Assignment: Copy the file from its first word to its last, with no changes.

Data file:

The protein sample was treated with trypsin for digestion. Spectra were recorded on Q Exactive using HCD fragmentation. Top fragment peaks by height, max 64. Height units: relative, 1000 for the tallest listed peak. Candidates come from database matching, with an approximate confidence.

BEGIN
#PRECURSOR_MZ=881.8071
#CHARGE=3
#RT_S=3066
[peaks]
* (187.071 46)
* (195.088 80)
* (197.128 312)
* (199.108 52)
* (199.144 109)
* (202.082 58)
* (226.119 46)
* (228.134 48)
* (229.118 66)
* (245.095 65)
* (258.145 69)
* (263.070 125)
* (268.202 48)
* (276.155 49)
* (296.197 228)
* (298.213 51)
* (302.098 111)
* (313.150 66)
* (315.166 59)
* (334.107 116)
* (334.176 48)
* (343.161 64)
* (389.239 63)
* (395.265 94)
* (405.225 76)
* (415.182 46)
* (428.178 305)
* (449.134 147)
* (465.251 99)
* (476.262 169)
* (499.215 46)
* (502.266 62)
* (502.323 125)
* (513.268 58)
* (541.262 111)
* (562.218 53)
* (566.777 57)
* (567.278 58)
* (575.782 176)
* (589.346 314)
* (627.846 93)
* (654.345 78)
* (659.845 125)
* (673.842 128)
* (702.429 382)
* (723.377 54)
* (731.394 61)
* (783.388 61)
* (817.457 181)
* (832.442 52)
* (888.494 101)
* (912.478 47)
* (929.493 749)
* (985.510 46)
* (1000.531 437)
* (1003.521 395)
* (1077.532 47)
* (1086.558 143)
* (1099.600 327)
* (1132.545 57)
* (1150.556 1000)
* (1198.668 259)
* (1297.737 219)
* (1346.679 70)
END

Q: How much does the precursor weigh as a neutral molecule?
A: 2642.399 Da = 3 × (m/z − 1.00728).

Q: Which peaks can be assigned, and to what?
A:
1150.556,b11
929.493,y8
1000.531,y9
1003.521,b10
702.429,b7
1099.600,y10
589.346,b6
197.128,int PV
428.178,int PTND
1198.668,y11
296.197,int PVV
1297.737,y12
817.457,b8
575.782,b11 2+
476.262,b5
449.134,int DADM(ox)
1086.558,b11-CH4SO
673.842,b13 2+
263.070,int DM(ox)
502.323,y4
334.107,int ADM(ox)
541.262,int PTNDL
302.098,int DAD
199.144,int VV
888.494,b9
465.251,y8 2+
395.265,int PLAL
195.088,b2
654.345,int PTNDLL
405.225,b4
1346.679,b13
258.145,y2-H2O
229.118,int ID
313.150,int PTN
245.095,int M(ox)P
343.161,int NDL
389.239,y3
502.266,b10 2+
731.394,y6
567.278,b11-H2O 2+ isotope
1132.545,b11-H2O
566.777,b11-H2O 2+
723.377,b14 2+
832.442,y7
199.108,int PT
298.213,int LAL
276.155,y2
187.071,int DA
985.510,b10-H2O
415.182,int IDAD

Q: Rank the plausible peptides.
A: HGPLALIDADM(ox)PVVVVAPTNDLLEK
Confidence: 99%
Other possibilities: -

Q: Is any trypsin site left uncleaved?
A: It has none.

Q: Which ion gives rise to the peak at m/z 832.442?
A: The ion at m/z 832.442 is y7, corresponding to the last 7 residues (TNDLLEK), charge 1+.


The protein sample was treated with trypsin for digestion. Spectra were recorded on Q Exactive using HCD fragmentation. Top fragment peaks by height, max 64. Height units: relative, 1000 for the tallest listed peak. Candidates come from database matching, with an approximate confidence.

BEGIN
#PRECURSOR_MZ=881.8071
#CHARGE=3
#RT_S=3066
[peaks]
* (187.071 46)
* (195.088 80)
* (197.128 312)
* (199.108 52)
* (199.144 109)
* (202.082 58)
* (226.119 46)
* (228.134 48)
* (229.118 66)
* (245.095 65)
* (258.145 69)
* (263.070 125)
* (268.202 48)
* (276.155 49)
* (296.197 228)
* (298.213 51)
* (302.098 111)
* (313.150 66)
* (315.166 59)
* (334.107 116)
* (334.176 48)
* (343.161 64)
* (389.239 63)
* (395.265 94)
* (405.225 76)
* (415.182 46)
* (428.178 305)
* (449.134 147)
* (465.251 99)
* (476.262 169)
* (499.215 46)
* (502.266 62)
* (502.323 125)
* (513.268 58)
* (541.262 111)
* (562.218 53)
* (566.777 57)
* (567.278 58)
* (575.782 176)
* (589.346 314)
* (627.846 93)
* (654.345 78)
* (659.845 125)
* (673.842 128)
* (702.429 382)
* (723.377 54)
* (731.394 61)
* (783.388 61)
* (817.457 181)
* (832.442 52)
* (888.494 101)
* (912.478 47)
* (929.493 749)
* (985.510 46)
* (1000.531 437)
* (1003.521 395)
* (1077.532 47)
* (1086.558 143)
* (1099.600 327)
* (1132.545 57)
* (1150.556 1000)
* (1198.668 259)
* (1297.737 219)
* (1346.679 70)
END

Q: How much does the precursor weigh as a neutral molecule?
A: 2642.399 Da = 3 × (m/z − 1.00728).

Q: Which peaks can be assigned, and to what?
A:
1150.556,b11
929.493,y8
1000.531,y9
1003.521,b10
702.429,b7
1099.600,y10
589.346,b6
197.128,int PV
428.178,int PTND
1198.668,y11
296.197,int PVV
1297.737,y12
817.457,b8
575.782,b11 2+
476.262,b5
449.134,int DADM(ox)
1086.558,b11-CH4SO
673.842,b13 2+
263.070,int DM(ox)
502.323,y4
334.107,int ADM(ox)
541.262,int PTNDL
302.098,int DAD
199.144,int VV
888.494,b9
465.251,y8 2+
395.265,int PLAL
195.088,b2
654.345,int PTNDLL
405.225,b4
1346.679,b13
258.145,y2-H2O
229.118,int ID
313.150,int PTN
245.095,int M(ox)P
343.161,int NDL
389.239,y3
502.266,b10 2+
731.394,y6
567.278,b11-H2O 2+ isotope
1132.545,b11-H2O
566.777,b11-H2O 2+
723.377,b14 2+
832.442,y7
199.108,int PT
298.213,int LAL
276.155,y2
187.071,int DA
985.510,b10-H2O
415.182,int IDAD

Q: Rank the plausible peptides.
A: HGPLALIDADM(ox)PVVVVAPTNDLLEK
Confidence: 99%
Other possibilities: -

Q: Is any trypsin site left uncleaved?
A: It has none.

Q: Which ion gives rise to the peak at m/z 832.442?
A: The ion at m/z 832.442 is y7, corresponding to the last 7 residues (TNDLLEK), charge 1+.